The Ministry of Health and public health experts are warning New Zealanders not to get complacent with Covid-19 measures as holidaymakers head off across the country during the long weekend.
In the Covid-19 update today, director general of health Dr Ashley Bloomfield urged the public to continue to take note through the app or a diary of where they go and with who.
"Remember this virus does not take breaks," he says, emphasising that people who are feeling unwell should not go to any gatherings.
If you are away from home and become symptomatic, call Healthline.
"Don't wait until you get home to get tested. Testing will be available throughout the country over the long weekend and you can find testing locations on your local DHB website," the ministry says.
Bloomfield had previously noted that use of the app had dropped dramatically as the country went back to alert level 1.
"There is an ongoing risk that further community cases will emerge in the future, and the risk of Covid-19 spreading in the community is much greater in lower alert levels when there are no restrictions on gatherings or going out.
"Our key point is that alert level 1 is not alert level none."
And although the ministry is not at this stage suggesting a move up alert levels, Bloomfield says if New Zealand does the right things over the long weekend then there won't be a need to do so.
"Wherever you go and whatever you do over Labour weekend, record it," the ministry says.
"This is particularly important as many people may be moving around the country, and you may not recall later the names and places of everywhere you visit if you are away from home."
It comes after a community case emerged last week when a port worker became infected - believed to be traced back to the Sofrana Surville ship. A co-worker who they had been with in the same room for a mere three minutes or so also tested positive later.
But the Minister of Health, Chris Hipkins, says it's possible there was another chain in the link of that transmission, including another co-worker who was identified as a close contact and tested positive later on.
Auckland Regional Public Health Service then issued a notice for an "exposure event" as they established the movements of the community cases - the co-worker had gone to a pub on the North Shore on Friday while unknowingly infectious.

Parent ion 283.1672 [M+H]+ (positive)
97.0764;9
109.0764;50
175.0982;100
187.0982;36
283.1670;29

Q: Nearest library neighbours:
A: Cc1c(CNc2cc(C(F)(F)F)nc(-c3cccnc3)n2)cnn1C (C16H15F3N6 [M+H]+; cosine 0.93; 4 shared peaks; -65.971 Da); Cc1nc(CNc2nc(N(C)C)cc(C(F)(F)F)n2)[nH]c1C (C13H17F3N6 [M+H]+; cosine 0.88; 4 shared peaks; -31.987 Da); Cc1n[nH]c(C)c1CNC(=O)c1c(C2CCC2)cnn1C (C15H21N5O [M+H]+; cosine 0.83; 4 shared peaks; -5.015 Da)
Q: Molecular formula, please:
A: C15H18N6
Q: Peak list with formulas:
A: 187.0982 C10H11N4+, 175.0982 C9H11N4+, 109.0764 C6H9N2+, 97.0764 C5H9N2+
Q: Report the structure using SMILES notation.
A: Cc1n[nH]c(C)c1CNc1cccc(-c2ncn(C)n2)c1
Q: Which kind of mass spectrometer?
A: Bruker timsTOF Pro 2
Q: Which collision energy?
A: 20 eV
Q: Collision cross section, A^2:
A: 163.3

The co-worker was previously considered a casual contact, not close, and had also returned a negative test initially but then became symptomatic and returned a positive result.
ARPHS says this is a reminder of the importance of scanning QR codes when going out.
"Even if you have fallen out of the habit of using the app, please start again - reset your habits and go from now," the ministry said, adding that businesses should also ensure the codes were easily visible and encourage customers to scan.
Equally important was ensuring people didn't fall behind in hygienic practices - wash hands regularly, keep surfaces clean, cough and sneeze into your elbows, wear a face covering where you know won't be able to maintain physical distancing in indoor spaces.
"We strongly encourage everyone to continue to use a face covering on public transport and flights."
However, despite public messaging from the ministry on these measures, epidemiologist Sir David Skegg told Nine to Noon he was concerned about what he was seeing and hearing.
"I've been really concerned now for two or three weeks - I still always use my app to record a QR code, I hardly ever see anyone else do it. I haven't flown recently... people tell me most people aren't wearing masks on the plane and again the Government gave the wrong message there, I think, because I think people have just been led to believe that we've defeated this virus and we haven't - it's going to keep happening - and if we want to avoid lockdowns we're going to have to change our behaviour."
The public need to keep in mind the virus is going to pop up in the community from time to time, he says.
"We need to keep practising sensible physical distancing ... shaking hands is a great way of passing viruses around, we just need to be vigilant because we're so lucky in New Zealand, we've done so well, we're enjoying freedoms and security that just are a distant memory in most countries, but we shouldn't assume this is going to go on forever if we don't take precautions."
He also suggested that masks should be mandatory on public transport during the Labour Day long weekend to help stop any further community spread of Covid-19.
What to do if you are a contact of a case or become symptomatic
If you are contacted by public health staff and asked to be tested because you are a possible contact, you should get tested promptly and remain in isolation until you receive the result.
Even if the result is negative, the ministry is adding precautions and asking people to monitor their health for the following two weeks - the incubation period. If they do become symptomatic, they should get tested again.
If you are a casual contact, you should also look to minimise social contact for the full 14 days and use the Covid app diligently.
Anyone who is a close contact will be self-isolating at home for the 14 days and regularly monitored.
Covid-19 testing is also available across Auckland at the six permanent community testing centres, and at urgent care clinics and all general practices.
Three community testing centres are confirmed to stay open through the long weekend - those are Northcote Community Testing Centre, Northcare Accident and Medical, and the Whanau Ora Community Clinic in Wiri. Wherever you get swabbed, a Covid-19 test is free of charge.
Further info on testing locations can be found on your local DHB's website.
If you have symptoms of the coronavirus, call the NZ Covid-19 Healthline on 0800 358 5453 (+64 9 358 5453 for international SIMs) or call your GP - don't show up at a medical centre.